# Felix Klein Academy 2022 Fall School

Once a year, the one-week autumn school for scholarship holders of the Felix Klein Academy takes place at our institute. Here, the students work in groups together with us on various projects. In addition to tasks from the working practice of the institute, the groups can also expect exciting technical lectures and a varied leisure program.

The groups are made up of math students from different semesters. Their task is to translate a real problem into a mathematical one. They evaluate the model that is developed in the process and check the solution for its relevance. At the end of the week, they present their results in a plenary session. The participants could choose in advance between four projects with different topics:

## Group 1

#### 1st Group With the Topic: Optimization of District Heating Networks

Supervisor: Johanna Heidrich, Department »Transport Processes« (TV), Fraunhofer ITWM

Supplying households with thermal energy via district heating networks offers the possibility of harnessing waste heat from electricity production or industry. District heating networks are closed-loop systems in the sense that water is pumped from cogeneration plants through a pipe system to consumers and flows back through pipes laid in parallel. Energy is transferred by heating the water at the plant and transferring heat through a heat exchanger to the domestic network at the consumer. Within the network, the flow of energy is not dictated by the network operator, but results from the energy drawn by the consumers. To ensure security of supply and minimize energy losses in the network, the feed-in temperature at the plant must be adjusted accordingly. Preheating in the hours before a peak, filling the grid with water of maximum temperature, allows the peak demand to be met with a uniform feed-in power.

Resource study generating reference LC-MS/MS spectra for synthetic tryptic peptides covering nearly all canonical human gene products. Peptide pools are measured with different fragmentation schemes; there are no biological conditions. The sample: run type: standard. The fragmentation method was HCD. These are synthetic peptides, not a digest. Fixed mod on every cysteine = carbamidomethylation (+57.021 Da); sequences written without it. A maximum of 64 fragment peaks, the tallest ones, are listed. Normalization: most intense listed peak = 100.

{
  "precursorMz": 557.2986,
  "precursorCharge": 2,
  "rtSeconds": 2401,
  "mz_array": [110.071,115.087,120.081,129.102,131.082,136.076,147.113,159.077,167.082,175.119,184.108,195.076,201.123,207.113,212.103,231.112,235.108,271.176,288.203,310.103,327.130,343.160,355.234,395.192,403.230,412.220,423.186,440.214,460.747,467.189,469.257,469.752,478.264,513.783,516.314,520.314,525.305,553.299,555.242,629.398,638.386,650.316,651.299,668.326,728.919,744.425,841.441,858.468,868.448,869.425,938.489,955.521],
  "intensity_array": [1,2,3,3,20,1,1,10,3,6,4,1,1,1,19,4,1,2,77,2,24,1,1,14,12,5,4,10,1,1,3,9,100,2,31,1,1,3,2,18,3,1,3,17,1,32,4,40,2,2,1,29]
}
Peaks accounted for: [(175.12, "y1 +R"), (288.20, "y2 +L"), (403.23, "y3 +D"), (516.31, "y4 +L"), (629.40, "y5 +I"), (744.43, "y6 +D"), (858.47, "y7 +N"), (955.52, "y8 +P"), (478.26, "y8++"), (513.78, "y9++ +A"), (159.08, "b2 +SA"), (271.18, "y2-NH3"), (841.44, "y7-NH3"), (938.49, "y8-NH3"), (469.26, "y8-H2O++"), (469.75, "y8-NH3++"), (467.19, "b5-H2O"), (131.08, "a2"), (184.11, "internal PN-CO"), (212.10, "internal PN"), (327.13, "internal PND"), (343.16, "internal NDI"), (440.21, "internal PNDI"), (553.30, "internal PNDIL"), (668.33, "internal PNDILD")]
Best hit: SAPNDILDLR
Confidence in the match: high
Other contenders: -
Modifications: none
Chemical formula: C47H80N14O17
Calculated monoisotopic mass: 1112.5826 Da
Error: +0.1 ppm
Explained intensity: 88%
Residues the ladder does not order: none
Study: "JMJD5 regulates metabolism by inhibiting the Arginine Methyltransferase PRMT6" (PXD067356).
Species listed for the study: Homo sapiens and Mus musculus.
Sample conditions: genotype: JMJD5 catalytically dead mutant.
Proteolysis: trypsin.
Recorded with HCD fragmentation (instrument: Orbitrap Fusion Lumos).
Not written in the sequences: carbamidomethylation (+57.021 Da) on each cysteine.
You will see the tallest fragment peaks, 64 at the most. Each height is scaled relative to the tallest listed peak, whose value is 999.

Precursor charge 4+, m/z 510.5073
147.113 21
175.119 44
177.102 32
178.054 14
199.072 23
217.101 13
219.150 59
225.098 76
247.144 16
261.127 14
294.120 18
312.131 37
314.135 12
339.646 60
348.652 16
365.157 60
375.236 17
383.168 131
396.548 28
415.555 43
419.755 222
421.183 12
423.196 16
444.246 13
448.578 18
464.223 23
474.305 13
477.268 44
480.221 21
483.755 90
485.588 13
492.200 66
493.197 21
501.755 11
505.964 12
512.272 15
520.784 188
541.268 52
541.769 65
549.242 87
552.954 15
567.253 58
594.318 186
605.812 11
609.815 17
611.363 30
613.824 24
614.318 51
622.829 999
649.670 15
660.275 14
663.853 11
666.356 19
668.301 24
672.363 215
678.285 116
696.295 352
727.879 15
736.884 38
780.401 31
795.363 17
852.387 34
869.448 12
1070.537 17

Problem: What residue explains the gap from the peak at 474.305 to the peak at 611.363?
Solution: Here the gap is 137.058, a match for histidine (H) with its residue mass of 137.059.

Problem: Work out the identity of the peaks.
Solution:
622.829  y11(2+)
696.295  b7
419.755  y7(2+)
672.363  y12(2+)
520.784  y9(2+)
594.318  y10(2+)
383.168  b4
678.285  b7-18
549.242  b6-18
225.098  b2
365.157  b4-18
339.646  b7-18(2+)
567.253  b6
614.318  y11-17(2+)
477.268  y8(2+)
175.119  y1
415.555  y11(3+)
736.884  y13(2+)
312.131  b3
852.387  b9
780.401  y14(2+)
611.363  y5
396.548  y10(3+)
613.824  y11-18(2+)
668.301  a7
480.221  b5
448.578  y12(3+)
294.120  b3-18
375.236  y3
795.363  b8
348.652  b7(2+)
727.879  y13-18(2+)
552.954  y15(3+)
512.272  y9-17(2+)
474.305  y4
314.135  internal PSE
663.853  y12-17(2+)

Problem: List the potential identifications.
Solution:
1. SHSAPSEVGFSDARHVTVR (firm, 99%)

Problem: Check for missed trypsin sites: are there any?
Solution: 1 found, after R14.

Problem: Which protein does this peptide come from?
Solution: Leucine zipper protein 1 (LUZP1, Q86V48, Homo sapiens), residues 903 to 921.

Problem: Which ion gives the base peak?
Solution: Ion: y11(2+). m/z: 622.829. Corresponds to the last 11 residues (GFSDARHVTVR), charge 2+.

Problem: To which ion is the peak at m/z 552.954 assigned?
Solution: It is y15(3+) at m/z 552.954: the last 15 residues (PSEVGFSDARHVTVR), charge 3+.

In this workshop, we first consider an abstracted model with a heat source, a pipe, and a consumer that has a periodic consumer profile with the two typical peaks at morning as well as evening time. Now, for such a demand with peaks, what is the optimal feed-in temperature at constant feed-in power? The first group takes a closer look at this question together.

## Group 2

#### 2nd Group With the Topic: Traffic Flow Optimization - Optimal Regulation of Traffic Flows With the Help of Intelligently Controlled (e.g. Autonomous) Vehicles